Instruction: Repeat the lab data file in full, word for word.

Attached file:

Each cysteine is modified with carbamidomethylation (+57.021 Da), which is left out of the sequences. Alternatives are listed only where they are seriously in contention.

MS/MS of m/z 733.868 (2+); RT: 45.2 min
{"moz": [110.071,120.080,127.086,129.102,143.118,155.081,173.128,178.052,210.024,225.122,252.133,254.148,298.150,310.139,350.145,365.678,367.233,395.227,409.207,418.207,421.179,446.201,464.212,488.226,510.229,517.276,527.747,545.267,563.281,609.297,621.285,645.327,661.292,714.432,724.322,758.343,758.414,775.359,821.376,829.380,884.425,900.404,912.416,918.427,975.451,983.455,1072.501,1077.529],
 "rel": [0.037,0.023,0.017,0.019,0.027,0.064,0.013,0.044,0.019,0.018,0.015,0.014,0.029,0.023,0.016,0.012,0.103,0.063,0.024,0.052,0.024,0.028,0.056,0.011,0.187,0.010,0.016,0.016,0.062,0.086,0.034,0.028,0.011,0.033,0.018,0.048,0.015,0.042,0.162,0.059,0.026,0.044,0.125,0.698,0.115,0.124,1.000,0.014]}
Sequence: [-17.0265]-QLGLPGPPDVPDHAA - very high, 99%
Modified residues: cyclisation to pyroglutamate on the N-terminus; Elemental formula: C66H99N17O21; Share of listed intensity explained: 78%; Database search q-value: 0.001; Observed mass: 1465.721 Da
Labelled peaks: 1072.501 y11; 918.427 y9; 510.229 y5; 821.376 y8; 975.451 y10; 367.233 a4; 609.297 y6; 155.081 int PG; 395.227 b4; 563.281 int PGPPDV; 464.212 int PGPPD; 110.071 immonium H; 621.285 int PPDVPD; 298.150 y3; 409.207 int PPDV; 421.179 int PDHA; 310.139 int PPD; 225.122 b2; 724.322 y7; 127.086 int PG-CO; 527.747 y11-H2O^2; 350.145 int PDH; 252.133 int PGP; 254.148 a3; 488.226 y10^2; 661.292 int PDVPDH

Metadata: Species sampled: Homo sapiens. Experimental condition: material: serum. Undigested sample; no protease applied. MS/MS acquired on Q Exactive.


Each cysteine is modified with carbamidomethylation (+57.021 Da), which is left out of the sequences. Alternatives are listed only where they are seriously in contention.

MS/MS of m/z 733.868 (2+); RT: 45.2 min
{"moz": [110.071,120.080,127.086,129.102,143.118,155.081,173.128,178.052,210.024,225.122,252.133,254.148,298.150,310.139,350.145,365.678,367.233,395.227,409.207,418.207,421.179,446.201,464.212,488.226,510.229,517.276,527.747,545.267,563.281,609.297,621.285,645.327,661.292,714.432,724.322,758.343,758.414,775.359,821.376,829.380,884.425,900.404,912.416,918.427,975.451,983.455,1072.501,1077.529],
 "rel": [0.037,0.023,0.017,0.019,0.027,0.064,0.013,0.044,0.019,0.018,0.015,0.014,0.029,0.023,0.016,0.012,0.103,0.063,0.024,0.052,0.024,0.028,0.056,0.011,0.187,0.010,0.016,0.016,0.062,0.086,0.034,0.028,0.011,0.033,0.018,0.048,0.015,0.042,0.162,0.059,0.026,0.044,0.125,0.698,0.115,0.124,1.000,0.014]}
Sequence: [-17.0265]-QLGLPGPPDVPDHAA - very high, 99%
Modified residues: cyclisation to pyroglutamate on the N-terminus; Elemental formula: C66H99N17O21; Share of listed intensity explained: 78%; Database search q-value: 0.001; Observed mass: 1465.721 Da
Labelled peaks: 1072.501 y11; 918.427 y9; 510.229 y5; 821.376 y8; 975.451 y10; 367.233 a4; 609.297 y6; 155.081 int PG; 395.227 b4; 563.281 int PGPPDV; 464.212 int PGPPD; 110.071 immonium H; 621.285 int PPDVPD; 298.150 y3; 409.207 int PPDV; 421.179 int PDHA; 310.139 int PPD; 225.122 b2; 724.322 y7; 127.086 int PG-CO; 527.747 y11-H2O^2; 350.145 int PDH; 252.133 int PGP; 254.148 a3; 488.226 y10^2; 661.292 int PDVPDH

Metadata: Species sampled: Homo sapiens. Experimental condition: material: serum. Undigested sample; no protease applied. MS/MS acquired on Q Exactive.